Presenter Information

Woody Wendling
Susan Wendling

Location

Taylor University

Start Date

2-6-2012 9:30 AM

Description

In speaking of his sources for ents, Tolkien said they "are composed of philology, literature, and life." Was Gollum composed in the same way? Gollum got his start in Tolkien's writings as a creature in his poem "Glip." Gollum got his name from his "gurgling sound," the "horrible swallowing noise in his throat." From which literary sources did Tolkien arrive at the name Gollum? From the Old Norse word for gold, gollum? From the Jewish Golem (Psalm 139:16)? From the giant Goliath in the Old Testament? From Gorbo or Golithos, two characters in E.A. Wyke-Smith's book, "The Marvellous Land of Snergs?" Or from the "Gollywogg" books by the Upton sisters? Tolkien wrote of his creative process, "Nevertheless one's mind is, of course, stored with a 'leaf mould' of memories (submerged) of names, and these rise up to the surface at times, and may provide with modification the bases of 'invented' names." Two more definite sources for Gollum are the monster Grendel in "Beowulf" and the Christian Gospel, as expressed by the frequent appeals for mercy in the Roman Catholic mass.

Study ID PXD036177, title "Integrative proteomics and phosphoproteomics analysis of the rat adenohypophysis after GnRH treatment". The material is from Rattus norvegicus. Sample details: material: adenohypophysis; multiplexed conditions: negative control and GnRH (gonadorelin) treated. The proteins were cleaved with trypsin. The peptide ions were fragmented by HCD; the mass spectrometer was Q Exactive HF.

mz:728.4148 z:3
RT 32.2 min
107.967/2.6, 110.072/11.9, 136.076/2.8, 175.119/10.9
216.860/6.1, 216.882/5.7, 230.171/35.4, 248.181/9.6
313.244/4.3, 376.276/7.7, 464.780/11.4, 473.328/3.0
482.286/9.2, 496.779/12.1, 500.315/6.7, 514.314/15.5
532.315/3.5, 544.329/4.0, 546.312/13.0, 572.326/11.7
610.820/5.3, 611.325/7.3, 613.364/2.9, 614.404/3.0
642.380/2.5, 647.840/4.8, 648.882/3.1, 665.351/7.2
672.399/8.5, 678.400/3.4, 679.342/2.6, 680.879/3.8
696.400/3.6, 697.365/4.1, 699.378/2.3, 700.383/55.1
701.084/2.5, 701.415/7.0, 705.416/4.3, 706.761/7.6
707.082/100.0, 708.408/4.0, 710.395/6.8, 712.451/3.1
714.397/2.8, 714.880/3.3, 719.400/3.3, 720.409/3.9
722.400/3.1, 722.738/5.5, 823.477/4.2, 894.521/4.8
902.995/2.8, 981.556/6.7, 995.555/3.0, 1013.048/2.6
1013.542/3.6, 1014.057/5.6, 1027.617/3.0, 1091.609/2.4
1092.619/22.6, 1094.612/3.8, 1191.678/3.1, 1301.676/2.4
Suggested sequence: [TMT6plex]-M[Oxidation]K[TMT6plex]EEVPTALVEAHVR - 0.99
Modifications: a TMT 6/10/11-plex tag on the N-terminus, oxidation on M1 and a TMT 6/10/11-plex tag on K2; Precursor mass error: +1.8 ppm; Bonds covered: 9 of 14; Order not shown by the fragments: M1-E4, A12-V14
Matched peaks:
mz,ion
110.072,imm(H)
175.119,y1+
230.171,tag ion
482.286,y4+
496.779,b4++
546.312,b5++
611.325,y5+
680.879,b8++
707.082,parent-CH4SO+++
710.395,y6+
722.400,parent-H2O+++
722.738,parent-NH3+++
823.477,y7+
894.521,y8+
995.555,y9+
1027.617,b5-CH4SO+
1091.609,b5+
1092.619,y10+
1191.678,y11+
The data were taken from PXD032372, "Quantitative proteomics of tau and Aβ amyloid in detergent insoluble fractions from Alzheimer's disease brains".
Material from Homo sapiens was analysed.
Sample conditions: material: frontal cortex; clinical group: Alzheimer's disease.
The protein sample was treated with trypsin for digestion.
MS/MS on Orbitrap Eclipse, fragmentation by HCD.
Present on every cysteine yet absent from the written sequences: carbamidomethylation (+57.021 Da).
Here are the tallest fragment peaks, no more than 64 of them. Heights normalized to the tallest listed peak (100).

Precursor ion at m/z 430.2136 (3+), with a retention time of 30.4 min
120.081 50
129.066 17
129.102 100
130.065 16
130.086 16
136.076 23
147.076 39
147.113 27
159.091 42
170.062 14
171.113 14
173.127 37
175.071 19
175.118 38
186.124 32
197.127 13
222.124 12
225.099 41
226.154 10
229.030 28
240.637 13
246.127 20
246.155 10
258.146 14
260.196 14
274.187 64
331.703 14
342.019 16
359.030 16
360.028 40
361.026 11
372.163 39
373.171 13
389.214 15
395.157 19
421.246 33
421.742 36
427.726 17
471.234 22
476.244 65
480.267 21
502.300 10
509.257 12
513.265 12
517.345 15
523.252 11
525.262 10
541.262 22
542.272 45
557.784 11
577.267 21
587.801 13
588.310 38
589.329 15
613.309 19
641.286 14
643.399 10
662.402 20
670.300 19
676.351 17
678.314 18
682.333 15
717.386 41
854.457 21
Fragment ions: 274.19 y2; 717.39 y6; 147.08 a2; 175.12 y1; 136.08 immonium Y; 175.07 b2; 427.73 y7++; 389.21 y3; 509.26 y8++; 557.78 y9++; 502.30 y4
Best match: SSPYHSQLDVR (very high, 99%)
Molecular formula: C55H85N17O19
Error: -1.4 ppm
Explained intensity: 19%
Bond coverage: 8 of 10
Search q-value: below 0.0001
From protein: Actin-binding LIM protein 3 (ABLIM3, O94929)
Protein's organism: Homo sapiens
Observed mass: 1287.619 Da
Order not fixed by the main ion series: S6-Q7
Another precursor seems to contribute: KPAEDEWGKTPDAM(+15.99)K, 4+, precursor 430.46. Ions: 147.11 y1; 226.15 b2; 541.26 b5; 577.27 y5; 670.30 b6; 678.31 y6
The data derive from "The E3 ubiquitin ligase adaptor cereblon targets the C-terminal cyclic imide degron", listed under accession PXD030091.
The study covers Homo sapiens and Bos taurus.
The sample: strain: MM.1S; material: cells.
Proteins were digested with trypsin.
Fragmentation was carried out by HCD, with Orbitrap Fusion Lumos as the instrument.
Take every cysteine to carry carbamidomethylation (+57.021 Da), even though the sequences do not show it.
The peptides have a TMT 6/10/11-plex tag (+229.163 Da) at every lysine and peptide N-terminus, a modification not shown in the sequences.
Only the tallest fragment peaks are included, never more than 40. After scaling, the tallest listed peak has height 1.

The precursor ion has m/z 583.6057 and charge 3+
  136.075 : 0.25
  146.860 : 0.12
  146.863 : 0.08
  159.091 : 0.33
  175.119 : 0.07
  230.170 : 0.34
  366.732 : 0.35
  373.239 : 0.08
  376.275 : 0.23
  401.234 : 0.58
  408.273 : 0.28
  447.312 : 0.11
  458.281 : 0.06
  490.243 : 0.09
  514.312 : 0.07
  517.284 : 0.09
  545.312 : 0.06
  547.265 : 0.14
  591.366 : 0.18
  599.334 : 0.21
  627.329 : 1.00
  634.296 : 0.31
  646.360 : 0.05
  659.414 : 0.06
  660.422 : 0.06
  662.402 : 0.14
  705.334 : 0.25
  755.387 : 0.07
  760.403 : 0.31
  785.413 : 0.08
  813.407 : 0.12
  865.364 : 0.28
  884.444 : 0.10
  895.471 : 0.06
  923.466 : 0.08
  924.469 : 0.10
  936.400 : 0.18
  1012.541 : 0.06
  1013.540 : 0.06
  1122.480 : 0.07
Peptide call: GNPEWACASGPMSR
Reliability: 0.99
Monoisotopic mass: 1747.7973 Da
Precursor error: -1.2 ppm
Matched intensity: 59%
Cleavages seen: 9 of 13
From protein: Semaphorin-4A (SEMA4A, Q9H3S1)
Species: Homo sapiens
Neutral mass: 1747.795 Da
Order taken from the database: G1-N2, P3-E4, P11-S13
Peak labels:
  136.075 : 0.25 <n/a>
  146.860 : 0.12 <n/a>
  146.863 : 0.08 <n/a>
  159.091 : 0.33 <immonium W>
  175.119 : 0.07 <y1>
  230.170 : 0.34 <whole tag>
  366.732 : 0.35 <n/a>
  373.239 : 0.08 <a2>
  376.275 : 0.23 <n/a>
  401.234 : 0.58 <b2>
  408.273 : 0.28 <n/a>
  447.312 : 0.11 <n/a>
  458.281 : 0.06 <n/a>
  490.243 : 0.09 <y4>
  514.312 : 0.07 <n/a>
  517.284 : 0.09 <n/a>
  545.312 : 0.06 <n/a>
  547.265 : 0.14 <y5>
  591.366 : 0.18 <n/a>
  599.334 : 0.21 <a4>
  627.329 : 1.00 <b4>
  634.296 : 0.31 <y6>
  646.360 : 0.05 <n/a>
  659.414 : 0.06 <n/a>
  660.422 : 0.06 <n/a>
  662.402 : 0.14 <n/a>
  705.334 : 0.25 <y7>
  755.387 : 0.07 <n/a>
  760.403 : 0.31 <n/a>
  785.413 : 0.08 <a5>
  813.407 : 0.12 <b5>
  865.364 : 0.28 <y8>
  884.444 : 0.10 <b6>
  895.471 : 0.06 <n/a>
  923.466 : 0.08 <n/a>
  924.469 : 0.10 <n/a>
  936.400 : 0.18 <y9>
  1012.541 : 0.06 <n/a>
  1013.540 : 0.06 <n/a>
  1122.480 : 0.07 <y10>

Event Type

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Jun 2nd, 9:30 AM

A Speculative Meditation on Tolkien's Sources for the Character Gollum

Taylor University

In speaking of his sources for ents, Tolkien said they "are composed of philology, literature, and life." Was Gollum composed in the same way? Gollum got his start in Tolkien's writings as a creature in his poem "Glip." Gollum got his name from his "gurgling sound," the "horrible swallowing noise in his throat." From which literary sources did Tolkien arrive at the name Gollum? From the Old Norse word for gold, gollum? From the Jewish Golem (Psalm 139:16)? From the giant Goliath in the Old Testament? From Gorbo or Golithos, two characters in E.A. Wyke-Smith's book, "The Marvellous Land of Snergs?" Or from the "Gollywogg" books by the Upton sisters? Tolkien wrote of his creative process, "Nevertheless one's mind is, of course, stored with a 'leaf mould' of memories (submerged) of names, and these rise up to the surface at times, and may provide with modification the bases of 'invented' names." Two more definite sources for Gollum are the monster Grendel in "Beowulf" and the Christian Gospel, as expressed by the frequent appeals for mercy in the Roman Catholic mass.